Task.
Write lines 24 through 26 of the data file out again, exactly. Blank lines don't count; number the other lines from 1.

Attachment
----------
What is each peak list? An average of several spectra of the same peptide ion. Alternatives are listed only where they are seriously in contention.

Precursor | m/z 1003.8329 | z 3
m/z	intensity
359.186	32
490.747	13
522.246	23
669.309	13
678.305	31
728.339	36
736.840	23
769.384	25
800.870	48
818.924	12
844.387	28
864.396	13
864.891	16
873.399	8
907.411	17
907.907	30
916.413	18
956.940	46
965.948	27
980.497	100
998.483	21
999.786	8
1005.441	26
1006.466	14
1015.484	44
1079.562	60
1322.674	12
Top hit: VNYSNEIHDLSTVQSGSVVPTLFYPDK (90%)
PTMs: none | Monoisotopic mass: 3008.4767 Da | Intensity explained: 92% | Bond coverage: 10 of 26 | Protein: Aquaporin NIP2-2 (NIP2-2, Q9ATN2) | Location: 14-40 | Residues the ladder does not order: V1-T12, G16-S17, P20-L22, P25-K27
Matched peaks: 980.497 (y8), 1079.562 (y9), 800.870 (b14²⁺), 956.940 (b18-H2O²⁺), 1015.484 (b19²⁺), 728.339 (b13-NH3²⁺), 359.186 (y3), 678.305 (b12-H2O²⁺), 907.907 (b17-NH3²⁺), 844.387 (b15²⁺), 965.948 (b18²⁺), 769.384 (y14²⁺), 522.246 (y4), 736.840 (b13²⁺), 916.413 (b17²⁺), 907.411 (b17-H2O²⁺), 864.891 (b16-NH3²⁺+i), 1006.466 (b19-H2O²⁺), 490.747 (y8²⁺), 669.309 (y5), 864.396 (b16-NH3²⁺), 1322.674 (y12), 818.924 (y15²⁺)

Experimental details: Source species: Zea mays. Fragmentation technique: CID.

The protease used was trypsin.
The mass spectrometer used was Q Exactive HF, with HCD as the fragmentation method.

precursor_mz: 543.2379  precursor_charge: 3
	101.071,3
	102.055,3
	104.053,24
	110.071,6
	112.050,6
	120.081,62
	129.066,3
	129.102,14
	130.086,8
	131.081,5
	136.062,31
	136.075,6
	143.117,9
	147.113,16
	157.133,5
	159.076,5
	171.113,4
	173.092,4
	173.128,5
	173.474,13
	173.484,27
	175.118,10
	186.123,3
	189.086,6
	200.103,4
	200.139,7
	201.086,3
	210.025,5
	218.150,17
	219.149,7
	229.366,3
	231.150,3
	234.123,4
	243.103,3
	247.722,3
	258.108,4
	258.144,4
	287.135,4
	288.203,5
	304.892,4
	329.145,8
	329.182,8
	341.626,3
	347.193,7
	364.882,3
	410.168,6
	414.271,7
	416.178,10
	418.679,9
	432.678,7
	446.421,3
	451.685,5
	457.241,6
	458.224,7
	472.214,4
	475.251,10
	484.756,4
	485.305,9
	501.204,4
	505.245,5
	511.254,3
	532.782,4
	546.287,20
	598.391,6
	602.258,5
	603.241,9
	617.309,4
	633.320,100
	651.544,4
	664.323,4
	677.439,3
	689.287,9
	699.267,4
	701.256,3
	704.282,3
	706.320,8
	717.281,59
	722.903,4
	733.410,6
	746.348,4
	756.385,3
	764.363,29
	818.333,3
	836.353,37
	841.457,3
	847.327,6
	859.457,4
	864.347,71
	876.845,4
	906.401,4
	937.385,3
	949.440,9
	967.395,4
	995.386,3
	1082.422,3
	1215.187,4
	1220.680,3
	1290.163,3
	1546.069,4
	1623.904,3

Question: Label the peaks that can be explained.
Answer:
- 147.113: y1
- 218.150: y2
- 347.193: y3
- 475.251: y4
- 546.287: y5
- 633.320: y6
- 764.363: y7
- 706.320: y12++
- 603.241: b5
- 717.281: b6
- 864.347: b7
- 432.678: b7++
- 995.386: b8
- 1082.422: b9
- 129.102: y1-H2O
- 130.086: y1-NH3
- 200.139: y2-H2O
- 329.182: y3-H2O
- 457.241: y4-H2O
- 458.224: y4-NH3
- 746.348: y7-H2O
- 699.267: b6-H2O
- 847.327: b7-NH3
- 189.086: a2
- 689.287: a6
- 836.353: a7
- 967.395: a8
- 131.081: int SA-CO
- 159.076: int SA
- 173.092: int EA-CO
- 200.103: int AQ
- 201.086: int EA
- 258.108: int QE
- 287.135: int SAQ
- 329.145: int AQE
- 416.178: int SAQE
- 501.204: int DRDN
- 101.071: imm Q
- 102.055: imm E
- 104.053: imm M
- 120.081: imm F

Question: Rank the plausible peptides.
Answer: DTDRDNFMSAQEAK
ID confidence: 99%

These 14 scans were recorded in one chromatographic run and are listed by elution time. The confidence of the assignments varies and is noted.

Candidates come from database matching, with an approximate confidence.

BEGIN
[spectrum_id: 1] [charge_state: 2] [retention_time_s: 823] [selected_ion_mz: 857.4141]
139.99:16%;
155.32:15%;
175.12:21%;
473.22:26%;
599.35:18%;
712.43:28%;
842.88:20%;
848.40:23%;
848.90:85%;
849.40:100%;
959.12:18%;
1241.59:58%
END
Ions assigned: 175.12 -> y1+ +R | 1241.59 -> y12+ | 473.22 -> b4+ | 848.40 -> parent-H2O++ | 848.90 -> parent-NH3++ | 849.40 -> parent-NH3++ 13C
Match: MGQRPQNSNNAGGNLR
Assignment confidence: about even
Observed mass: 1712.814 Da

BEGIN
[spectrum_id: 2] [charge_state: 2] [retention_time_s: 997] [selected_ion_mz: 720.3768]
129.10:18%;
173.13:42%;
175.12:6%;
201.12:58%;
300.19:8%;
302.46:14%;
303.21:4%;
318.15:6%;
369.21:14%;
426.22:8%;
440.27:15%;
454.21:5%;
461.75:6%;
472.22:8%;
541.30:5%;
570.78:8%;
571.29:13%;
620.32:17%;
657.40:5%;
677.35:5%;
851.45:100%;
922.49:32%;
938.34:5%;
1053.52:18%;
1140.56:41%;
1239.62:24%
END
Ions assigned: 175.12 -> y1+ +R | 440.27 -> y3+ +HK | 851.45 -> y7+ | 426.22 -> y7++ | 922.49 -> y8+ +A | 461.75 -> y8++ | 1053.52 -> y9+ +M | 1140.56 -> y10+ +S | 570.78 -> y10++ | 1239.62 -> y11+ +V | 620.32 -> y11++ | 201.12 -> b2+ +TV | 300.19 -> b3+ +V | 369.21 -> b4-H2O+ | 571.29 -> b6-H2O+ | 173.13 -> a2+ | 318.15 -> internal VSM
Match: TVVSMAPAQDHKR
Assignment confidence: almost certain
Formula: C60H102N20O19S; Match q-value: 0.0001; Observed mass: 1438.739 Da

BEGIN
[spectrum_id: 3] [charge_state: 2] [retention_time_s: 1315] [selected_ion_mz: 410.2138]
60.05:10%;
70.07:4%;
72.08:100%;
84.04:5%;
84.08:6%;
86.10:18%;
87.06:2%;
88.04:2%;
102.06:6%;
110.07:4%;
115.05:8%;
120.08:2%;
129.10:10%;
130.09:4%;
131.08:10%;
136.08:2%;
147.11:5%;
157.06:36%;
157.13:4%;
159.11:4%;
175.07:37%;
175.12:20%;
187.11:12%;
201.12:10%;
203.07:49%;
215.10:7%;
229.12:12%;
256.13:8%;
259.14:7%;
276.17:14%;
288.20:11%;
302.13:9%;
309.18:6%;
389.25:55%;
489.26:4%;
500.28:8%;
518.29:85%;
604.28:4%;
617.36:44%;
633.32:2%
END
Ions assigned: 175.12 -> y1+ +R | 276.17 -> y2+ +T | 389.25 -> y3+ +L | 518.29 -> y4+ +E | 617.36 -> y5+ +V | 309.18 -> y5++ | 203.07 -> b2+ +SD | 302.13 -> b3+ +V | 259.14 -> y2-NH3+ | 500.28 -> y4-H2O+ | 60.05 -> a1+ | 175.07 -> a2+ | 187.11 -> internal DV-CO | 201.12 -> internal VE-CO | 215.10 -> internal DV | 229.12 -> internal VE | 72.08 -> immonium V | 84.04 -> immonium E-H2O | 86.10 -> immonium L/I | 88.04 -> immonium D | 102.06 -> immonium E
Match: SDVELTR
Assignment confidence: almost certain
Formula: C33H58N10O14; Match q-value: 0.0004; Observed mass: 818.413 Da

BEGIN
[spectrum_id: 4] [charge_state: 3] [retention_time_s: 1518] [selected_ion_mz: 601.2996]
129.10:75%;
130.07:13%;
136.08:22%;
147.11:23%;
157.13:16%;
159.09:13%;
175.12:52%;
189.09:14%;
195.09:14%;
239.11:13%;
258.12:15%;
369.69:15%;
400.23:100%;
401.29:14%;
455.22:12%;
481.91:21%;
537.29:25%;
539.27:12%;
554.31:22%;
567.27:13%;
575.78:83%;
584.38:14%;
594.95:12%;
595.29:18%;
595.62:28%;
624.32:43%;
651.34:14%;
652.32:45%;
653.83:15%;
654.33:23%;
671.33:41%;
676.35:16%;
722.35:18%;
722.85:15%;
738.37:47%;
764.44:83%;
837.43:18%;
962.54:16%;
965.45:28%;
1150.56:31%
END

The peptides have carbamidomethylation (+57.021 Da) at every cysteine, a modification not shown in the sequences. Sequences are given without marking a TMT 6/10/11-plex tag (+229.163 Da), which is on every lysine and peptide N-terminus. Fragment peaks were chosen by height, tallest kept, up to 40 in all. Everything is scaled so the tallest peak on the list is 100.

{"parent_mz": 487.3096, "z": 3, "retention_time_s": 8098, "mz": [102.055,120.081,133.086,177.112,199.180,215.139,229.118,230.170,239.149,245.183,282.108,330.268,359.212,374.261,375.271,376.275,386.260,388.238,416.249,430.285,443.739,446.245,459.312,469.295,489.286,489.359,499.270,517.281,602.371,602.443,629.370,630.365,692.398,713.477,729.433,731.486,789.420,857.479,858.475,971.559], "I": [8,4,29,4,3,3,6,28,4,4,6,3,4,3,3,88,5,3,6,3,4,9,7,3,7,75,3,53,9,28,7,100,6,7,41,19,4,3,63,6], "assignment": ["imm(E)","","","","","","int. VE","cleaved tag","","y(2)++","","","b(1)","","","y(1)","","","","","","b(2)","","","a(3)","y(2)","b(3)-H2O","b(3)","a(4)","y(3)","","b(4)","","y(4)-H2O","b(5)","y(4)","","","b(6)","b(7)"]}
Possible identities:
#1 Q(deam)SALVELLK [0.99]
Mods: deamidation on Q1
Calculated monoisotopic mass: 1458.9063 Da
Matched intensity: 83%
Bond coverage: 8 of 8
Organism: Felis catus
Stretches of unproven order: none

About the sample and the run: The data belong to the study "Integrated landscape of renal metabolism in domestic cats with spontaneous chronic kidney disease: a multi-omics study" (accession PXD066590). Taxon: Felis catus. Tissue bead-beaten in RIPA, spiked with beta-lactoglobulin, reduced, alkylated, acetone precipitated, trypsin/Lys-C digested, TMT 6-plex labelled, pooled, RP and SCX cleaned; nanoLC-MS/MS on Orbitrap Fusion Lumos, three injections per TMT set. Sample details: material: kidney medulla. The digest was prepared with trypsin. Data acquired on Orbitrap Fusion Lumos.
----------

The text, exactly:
998.483	21
999.786	8
1005.441	26